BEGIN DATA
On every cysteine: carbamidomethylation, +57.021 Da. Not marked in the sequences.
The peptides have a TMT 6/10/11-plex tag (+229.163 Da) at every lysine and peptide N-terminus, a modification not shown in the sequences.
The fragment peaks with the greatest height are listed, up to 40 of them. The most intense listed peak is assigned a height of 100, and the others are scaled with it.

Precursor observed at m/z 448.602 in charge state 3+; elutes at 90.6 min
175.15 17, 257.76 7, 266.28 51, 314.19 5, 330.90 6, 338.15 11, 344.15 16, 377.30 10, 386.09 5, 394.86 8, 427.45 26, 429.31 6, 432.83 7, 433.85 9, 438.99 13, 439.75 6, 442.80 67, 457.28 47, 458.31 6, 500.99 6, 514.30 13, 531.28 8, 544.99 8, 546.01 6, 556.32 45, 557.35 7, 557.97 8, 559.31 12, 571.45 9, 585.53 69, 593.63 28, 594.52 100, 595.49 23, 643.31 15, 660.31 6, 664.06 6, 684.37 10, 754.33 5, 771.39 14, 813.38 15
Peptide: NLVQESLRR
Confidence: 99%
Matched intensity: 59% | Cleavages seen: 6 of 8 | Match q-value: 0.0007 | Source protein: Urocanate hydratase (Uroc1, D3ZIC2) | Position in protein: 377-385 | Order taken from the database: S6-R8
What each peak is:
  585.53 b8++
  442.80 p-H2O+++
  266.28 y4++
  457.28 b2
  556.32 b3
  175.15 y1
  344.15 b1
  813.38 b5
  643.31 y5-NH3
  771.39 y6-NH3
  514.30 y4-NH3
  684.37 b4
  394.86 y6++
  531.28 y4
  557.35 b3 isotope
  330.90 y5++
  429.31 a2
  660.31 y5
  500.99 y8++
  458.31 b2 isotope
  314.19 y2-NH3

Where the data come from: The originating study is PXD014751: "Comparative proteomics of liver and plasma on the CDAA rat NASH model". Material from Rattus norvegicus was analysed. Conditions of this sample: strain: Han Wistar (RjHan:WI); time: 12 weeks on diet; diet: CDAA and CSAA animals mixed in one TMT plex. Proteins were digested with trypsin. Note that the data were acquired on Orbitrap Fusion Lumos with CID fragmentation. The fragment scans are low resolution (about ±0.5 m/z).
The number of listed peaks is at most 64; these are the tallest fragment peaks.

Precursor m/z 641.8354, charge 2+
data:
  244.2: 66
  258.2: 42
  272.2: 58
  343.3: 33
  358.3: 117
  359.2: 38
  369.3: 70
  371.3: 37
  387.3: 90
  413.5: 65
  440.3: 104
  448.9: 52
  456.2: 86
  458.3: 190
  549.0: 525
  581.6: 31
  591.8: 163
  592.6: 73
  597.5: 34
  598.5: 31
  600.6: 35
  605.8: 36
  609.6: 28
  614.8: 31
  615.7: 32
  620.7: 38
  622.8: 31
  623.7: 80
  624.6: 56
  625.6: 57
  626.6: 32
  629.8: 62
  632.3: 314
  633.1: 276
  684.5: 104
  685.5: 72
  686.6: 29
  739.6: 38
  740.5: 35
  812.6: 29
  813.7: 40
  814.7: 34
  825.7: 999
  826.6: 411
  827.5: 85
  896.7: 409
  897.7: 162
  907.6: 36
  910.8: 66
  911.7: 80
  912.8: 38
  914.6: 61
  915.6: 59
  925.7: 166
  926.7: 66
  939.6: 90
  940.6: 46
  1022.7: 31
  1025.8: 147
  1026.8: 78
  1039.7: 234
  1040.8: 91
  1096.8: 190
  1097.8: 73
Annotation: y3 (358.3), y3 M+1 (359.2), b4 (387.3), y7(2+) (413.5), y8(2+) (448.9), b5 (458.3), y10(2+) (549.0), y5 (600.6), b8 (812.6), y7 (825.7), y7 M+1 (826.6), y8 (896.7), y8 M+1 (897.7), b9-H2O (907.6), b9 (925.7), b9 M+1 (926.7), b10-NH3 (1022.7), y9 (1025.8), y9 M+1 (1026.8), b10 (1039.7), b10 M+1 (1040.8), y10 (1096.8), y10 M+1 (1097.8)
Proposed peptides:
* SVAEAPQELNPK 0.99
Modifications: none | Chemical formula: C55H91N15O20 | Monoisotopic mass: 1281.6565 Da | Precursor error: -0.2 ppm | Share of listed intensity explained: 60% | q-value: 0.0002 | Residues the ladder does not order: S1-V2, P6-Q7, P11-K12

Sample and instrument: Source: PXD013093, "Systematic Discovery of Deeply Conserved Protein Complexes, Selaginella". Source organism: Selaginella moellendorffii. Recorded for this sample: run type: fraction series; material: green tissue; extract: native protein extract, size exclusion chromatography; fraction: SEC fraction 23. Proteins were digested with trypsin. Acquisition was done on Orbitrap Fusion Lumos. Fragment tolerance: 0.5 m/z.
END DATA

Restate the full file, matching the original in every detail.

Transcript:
On every cysteine: carbamidomethylation, +57.021 Da. Not marked in the sequences.
The peptides have a TMT 6/10/11-plex tag (+229.163 Da) at every lysine and peptide N-terminus, a modification not shown in the sequences.
The fragment peaks with the greatest height are listed, up to 40 of them. The most intense listed peak is assigned a height of 100, and the others are scaled with it.

Precursor observed at m/z 448.602 in charge state 3+; elutes at 90.6 min
175.15 17, 257.76 7, 266.28 51, 314.19 5, 330.90 6, 338.15 11, 344.15 16, 377.30 10, 386.09 5, 394.86 8, 427.45 26, 429.31 6, 432.83 7, 433.85 9, 438.99 13, 439.75 6, 442.80 67, 457.28 47, 458.31 6, 500.99 6, 514.30 13, 531.28 8, 544.99 8, 546.01 6, 556.32 45, 557.35 7, 557.97 8, 559.31 12, 571.45 9, 585.53 69, 593.63 28, 594.52 100, 595.49 23, 643.31 15, 660.31 6, 664.06 6, 684.37 10, 754.33 5, 771.39 14, 813.38 15
Peptide: NLVQESLRR
Confidence: 99%
Matched intensity: 59% | Cleavages seen: 6 of 8 | Match q-value: 0.0007 | Source protein: Urocanate hydratase (Uroc1, D3ZIC2) | Position in protein: 377-385 | Order taken from the database: S6-R8
What each peak is:
  585.53 b8++
  442.80 p-H2O+++
  266.28 y4++
  457.28 b2
  556.32 b3
  175.15 y1
  344.15 b1
  813.38 b5
  643.31 y5-NH3
  771.39 y6-NH3
  514.30 y4-NH3
  684.37 b4
  394.86 y6++
  531.28 y4
  557.35 b3 isotope
  330.90 y5++
  429.31 a2
  660.31 y5
  500.99 y8++
  458.31 b2 isotope
  314.19 y2-NH3

Where the data come from: The originating study is PXD014751: "Comparative proteomics of liver and plasma on the CDAA rat NASH model". Material from Rattus norvegicus was analysed. Conditions of this sample: strain: Han Wistar (RjHan:WI); time: 12 weeks on diet; diet: CDAA and CSAA animals mixed in one TMT plex. Proteins were digested with trypsin. Note that the data were acquired on Orbitrap Fusion Lumos with CID fragmentation. The fragment scans are low resolution (about ±0.5 m/z).
The number of listed peaks is at most 64; these are the tallest fragment peaks.

Precursor m/z 641.8354, charge 2+
data:
  244.2: 66
  258.2: 42
  272.2: 58
  343.3: 33
  358.3: 117
  359.2: 38
  369.3: 70
  371.3: 37
  387.3: 90
  413.5: 65
  440.3: 104
  448.9: 52
  456.2: 86
  458.3: 190
  549.0: 525
  581.6: 31
  591.8: 163
  592.6: 73
  597.5: 34
  598.5: 31
  600.6: 35
  605.8: 36
  609.6: 28
  614.8: 31
  615.7: 32
  620.7: 38
  622.8: 31
  623.7: 80
  624.6: 56
  625.6: 57
  626.6: 32
  629.8: 62
  632.3: 314
  633.1: 276
  684.5: 104
  685.5: 72
  686.6: 29
  739.6: 38
  740.5: 35
  812.6: 29
  813.7: 40
  814.7: 34
  825.7: 999
  826.6: 411
  827.5: 85
  896.7: 409
  897.7: 162
  907.6: 36
  910.8: 66
  911.7: 80
  912.8: 38
  914.6: 61
  915.6: 59
  925.7: 166
  926.7: 66
  939.6: 90
  940.6: 46
  1022.7: 31
  1025.8: 147
  1026.8: 78
  1039.7: 234
  1040.8: 91
  1096.8: 190
  1097.8: 73
Annotation: y3 (358.3), y3 M+1 (359.2), b4 (387.3), y7(2+) (413.5), y8(2+) (448.9), b5 (458.3), y10(2+) (549.0), y5 (600.6), b8 (812.6), y7 (825.7), y7 M+1 (826.6), y8 (896.7), y8 M+1 (897.7), b9-H2O (907.6), b9 (925.7), b9 M+1 (926.7), b10-NH3 (1022.7), y9 (1025.8), y9 M+1 (1026.8), b10 (1039.7), b10 M+1 (1040.8), y10 (1096.8), y10 M+1 (1097.8)
Proposed peptides:
* SVAEAPQELNPK 0.99
Modifications: none | Chemical formula: C55H91N15O20 | Monoisotopic mass: 1281.6565 Da | Precursor error: -0.2 ppm | Share of listed intensity explained: 60% | q-value: 0.0002 | Residues the ladder does not order: S1-V2, P6-Q7, P11-K12

Sample and instrument: Source: PXD013093, "Systematic Discovery of Deeply Conserved Protein Complexes, Selaginella". Source organism: Selaginella moellendorffii. Recorded for this sample: run type: fraction series; material: green tissue; extract: native protein extract, size exclusion chromatography; fraction: SEC fraction 23. Proteins were digested with trypsin. Acquisition was done on Orbitrap Fusion Lumos. Fragment tolerance: 0.5 m/z.